Encapsulation and Abstraction
Abstraction shows only the necessary details of an application, and serves as a fundamental way to manage complexity.
This key feature of C# reveals only the relevant information to the user, aids the user in managing a complex system, supports code reuse, supports polymorphism of modules, and simplifies code.
A motorcyle has a make, model, design, engine, brakes, lights, seat, and other various qualities and components; however, the rider only cares about general function. Abstraction removes the excess much like an automatic transmission compared to a manual.
In encapsulation, data and functions are combined in a logical or physical package. This allows for the prevention of access to details of an application considered nonessential to the user. This mechanism binds data with code in a safe way to prevent data corruption, improve flexibility, improve extensibility, and reduce code bunching.
Though abstraction and encapsulation differ, they share common features such as encapsulation providing vehicles for packaging information, which abstraction uses to hide irrelevant information.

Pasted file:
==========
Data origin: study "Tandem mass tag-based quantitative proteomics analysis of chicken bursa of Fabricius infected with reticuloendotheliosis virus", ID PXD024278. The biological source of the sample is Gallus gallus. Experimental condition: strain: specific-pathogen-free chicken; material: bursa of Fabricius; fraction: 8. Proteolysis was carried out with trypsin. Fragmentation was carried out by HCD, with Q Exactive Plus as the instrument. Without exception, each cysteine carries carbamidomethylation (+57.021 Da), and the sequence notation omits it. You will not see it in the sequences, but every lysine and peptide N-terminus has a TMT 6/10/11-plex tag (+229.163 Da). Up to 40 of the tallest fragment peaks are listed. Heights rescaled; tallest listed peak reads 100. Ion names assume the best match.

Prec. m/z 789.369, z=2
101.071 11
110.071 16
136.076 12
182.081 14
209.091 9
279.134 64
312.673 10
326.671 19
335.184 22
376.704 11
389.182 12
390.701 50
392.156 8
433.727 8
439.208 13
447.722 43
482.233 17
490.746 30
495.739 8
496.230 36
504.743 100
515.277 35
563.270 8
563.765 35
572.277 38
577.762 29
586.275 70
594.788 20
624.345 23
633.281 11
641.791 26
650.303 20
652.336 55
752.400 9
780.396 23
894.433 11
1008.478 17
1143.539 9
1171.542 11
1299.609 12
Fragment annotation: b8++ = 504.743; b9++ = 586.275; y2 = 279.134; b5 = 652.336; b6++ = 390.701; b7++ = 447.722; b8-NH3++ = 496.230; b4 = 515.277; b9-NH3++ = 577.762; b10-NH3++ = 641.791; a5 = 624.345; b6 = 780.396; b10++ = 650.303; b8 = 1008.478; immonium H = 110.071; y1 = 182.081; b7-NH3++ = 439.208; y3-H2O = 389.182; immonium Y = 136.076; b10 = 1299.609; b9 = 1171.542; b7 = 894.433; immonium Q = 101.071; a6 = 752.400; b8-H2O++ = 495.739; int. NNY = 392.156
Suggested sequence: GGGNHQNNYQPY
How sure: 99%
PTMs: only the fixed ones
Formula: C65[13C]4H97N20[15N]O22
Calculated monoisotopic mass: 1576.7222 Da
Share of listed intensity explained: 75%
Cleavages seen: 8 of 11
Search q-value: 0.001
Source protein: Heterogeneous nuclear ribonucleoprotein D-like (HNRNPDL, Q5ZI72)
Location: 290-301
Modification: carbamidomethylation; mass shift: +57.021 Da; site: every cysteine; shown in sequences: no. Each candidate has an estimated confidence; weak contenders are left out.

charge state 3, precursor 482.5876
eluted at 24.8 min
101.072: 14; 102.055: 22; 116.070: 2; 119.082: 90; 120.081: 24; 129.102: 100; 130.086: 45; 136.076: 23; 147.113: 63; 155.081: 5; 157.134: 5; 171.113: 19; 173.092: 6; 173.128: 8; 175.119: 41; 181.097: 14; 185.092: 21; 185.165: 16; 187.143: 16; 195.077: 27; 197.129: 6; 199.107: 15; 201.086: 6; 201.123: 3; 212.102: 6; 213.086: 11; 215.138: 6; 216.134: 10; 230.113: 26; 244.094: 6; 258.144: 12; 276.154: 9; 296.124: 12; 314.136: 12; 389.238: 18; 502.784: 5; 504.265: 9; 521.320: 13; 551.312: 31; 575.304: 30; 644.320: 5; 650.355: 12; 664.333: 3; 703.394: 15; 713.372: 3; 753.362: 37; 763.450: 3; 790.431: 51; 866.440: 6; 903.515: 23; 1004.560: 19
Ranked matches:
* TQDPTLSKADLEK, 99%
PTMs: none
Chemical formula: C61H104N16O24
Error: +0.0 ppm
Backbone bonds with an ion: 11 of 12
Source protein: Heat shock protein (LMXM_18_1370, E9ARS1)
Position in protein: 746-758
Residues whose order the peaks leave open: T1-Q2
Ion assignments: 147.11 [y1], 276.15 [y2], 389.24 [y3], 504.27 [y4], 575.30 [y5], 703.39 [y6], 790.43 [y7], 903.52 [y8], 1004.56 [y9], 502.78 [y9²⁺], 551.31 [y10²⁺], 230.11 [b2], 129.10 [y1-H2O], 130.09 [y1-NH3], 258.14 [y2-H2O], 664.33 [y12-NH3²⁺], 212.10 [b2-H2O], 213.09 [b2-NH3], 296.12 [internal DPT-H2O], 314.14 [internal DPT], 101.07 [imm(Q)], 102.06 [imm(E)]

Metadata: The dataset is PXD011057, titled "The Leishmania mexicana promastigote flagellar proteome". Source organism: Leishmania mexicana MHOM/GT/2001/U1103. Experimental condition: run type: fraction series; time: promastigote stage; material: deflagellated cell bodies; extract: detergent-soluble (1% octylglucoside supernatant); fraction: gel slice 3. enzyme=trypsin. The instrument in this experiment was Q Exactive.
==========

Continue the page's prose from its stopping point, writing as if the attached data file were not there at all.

Access level specifiers define the scope of a class member. Access specifiers can be used to implement abstraction and encapsulation. Specifiers control visibility:
- Public – These classes can be accessed by any outside classes.
- Private – These classes cannot be accessed by any outside classes.
- Protected – These classes can only be accessed by their child classes.
- Internal – These classes can only be accessed by classes in the same assembly.
- Protected internal – These classes can only be accessed by child classes or classes in the same assembly.
The table below outlines access levels:
|Specifiers||Objects of other classes within the namespace can access||Objects of child classes inside the namespace can access||Objects of other classes beyond the namespace can access||Objects of child classes beyond the namespace can access|